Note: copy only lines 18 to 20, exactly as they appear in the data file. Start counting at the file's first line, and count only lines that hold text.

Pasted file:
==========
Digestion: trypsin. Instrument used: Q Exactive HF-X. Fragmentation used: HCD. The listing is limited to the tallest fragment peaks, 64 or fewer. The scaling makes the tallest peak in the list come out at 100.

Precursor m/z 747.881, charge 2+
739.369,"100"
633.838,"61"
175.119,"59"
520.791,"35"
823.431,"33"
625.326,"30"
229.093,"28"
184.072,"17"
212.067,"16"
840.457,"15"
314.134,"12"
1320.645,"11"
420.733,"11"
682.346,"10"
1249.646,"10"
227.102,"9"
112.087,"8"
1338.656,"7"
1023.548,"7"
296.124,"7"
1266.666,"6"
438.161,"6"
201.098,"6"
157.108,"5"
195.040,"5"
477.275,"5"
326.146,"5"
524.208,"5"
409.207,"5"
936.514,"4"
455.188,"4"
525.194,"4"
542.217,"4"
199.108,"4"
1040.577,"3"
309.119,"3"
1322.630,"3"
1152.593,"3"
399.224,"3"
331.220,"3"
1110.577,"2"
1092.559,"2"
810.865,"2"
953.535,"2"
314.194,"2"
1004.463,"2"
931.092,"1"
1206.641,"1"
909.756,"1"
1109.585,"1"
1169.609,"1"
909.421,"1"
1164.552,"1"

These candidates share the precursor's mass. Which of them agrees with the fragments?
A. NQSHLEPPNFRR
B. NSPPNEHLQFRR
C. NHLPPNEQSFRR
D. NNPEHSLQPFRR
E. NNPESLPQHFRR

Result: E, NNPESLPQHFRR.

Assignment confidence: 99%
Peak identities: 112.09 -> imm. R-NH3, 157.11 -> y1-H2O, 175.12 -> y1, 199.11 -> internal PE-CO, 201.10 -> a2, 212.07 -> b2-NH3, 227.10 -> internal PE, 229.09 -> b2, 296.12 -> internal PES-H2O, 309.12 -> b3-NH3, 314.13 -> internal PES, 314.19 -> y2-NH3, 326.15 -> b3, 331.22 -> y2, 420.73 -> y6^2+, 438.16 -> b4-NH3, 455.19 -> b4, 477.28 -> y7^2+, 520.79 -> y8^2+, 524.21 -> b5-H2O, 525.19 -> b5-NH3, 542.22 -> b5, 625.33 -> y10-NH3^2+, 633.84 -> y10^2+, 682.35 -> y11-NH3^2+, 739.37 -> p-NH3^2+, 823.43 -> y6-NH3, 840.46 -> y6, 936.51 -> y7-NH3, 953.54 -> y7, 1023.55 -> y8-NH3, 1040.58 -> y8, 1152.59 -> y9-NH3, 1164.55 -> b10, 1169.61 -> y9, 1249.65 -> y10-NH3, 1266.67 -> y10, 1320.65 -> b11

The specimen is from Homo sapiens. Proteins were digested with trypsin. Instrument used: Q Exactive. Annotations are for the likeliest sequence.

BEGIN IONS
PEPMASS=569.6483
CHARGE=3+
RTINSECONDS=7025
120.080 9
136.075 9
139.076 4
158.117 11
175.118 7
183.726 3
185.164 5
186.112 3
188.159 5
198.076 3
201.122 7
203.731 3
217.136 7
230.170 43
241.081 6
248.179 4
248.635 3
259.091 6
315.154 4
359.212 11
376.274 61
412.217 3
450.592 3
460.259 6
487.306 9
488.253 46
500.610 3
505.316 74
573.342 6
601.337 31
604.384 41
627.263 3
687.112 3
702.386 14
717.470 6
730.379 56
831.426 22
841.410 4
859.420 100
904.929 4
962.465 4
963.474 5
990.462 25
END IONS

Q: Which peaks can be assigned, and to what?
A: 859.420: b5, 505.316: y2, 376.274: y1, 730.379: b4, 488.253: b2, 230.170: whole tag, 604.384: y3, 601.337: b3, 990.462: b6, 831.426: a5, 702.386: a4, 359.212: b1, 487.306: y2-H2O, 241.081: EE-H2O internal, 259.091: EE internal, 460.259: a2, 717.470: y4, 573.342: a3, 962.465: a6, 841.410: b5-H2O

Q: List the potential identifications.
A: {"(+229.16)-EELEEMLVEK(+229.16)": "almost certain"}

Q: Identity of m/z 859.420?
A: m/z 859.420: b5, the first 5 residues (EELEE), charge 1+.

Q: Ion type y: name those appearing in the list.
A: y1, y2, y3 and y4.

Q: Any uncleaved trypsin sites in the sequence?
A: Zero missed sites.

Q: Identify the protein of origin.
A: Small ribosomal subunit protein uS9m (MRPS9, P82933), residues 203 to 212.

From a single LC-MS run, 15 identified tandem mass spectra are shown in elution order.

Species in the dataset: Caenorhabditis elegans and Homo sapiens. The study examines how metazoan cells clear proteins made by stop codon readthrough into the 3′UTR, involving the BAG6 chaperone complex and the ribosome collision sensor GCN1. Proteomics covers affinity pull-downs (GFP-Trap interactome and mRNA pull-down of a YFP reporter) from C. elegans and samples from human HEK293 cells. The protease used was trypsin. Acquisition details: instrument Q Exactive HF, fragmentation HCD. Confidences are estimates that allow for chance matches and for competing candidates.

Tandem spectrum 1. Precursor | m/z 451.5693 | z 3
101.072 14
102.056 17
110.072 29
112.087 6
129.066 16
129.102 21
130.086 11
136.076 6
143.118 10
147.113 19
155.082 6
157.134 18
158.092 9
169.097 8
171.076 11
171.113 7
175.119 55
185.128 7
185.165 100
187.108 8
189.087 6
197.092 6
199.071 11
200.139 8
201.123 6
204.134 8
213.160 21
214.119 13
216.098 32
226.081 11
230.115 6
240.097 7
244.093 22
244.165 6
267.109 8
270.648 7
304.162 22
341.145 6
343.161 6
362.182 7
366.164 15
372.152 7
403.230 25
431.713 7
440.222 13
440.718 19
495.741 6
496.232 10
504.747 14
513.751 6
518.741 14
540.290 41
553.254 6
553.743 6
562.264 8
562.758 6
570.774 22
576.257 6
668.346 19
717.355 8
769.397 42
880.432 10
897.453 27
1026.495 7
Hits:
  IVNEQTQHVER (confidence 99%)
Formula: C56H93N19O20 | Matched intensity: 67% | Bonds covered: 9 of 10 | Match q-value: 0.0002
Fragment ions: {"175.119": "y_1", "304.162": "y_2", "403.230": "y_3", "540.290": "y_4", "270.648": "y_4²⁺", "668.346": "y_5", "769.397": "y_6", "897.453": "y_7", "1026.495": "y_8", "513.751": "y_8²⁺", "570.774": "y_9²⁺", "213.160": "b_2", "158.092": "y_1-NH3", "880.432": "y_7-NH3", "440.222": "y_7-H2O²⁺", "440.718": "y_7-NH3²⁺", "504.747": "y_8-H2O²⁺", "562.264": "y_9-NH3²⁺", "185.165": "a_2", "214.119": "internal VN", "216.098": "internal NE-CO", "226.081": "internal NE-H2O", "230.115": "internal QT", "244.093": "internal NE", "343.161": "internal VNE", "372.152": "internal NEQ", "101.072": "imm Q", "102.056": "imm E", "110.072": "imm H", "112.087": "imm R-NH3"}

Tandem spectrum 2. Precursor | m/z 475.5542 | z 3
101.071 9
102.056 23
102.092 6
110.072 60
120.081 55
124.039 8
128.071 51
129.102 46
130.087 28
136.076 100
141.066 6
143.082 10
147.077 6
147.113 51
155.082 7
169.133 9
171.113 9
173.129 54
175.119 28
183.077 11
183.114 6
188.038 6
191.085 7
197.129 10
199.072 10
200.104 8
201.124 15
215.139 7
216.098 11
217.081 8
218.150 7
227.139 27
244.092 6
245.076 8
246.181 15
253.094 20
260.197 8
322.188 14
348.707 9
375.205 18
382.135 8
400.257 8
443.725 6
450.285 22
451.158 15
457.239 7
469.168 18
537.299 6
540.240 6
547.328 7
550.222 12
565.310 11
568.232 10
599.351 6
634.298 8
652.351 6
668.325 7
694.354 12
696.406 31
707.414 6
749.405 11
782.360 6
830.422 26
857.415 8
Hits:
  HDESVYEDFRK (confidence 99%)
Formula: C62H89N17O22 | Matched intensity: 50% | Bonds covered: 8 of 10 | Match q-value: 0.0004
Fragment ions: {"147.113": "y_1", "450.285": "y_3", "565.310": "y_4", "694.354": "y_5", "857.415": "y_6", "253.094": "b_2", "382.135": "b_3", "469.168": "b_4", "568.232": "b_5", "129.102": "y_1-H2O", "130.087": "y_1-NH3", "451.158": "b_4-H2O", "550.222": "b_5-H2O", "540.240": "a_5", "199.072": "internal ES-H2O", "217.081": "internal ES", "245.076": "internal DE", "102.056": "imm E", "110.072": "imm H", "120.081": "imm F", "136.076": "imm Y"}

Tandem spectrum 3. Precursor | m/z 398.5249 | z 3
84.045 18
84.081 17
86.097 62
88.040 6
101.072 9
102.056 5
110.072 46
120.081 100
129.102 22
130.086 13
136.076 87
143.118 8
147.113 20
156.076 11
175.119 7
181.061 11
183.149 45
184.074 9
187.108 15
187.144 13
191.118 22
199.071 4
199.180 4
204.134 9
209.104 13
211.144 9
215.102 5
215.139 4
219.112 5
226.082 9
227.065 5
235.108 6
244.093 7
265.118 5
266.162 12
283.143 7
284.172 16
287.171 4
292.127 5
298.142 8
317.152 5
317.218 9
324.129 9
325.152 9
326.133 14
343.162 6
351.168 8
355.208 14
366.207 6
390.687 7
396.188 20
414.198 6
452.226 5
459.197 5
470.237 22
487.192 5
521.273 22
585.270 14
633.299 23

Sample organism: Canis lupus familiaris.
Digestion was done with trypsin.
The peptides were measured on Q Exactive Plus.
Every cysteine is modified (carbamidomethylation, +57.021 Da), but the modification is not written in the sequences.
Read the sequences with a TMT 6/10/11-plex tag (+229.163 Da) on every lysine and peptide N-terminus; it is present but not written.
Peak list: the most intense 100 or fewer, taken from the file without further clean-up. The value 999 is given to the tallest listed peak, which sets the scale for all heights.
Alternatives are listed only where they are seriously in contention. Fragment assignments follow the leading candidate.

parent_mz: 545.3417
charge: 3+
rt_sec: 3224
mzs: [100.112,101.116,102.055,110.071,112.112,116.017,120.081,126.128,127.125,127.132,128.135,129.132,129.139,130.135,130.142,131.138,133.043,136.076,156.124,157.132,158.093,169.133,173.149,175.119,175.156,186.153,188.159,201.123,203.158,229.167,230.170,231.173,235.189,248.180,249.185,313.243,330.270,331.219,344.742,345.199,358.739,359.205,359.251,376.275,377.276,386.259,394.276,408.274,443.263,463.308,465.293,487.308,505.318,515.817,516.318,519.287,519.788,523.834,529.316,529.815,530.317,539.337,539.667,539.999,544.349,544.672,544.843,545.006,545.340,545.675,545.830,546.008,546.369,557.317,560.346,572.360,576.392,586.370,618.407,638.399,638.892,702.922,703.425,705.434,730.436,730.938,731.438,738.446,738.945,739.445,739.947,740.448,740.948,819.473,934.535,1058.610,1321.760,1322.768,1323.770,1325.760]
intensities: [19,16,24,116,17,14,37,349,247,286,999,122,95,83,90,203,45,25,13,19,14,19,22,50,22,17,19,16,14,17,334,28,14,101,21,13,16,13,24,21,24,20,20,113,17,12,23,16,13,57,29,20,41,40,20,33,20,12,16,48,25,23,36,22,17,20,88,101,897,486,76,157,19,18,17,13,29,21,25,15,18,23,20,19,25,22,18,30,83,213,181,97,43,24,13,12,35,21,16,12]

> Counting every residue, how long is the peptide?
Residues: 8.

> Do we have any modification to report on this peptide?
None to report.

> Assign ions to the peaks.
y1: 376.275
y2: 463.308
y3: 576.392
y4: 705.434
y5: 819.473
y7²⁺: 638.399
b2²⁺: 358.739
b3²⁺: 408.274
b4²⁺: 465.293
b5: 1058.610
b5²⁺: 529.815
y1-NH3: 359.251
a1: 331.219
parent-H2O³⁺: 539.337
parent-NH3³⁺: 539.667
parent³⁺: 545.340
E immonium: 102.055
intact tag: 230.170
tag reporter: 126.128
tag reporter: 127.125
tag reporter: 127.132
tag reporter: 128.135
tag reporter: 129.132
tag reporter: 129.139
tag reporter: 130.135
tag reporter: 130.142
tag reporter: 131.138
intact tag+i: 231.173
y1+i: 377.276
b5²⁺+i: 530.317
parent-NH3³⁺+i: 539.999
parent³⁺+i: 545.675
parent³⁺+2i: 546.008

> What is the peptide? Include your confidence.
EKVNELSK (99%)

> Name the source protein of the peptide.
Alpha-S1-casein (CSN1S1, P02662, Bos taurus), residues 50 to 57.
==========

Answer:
227.102,"9"
112.087,"8"
1338.656,"7"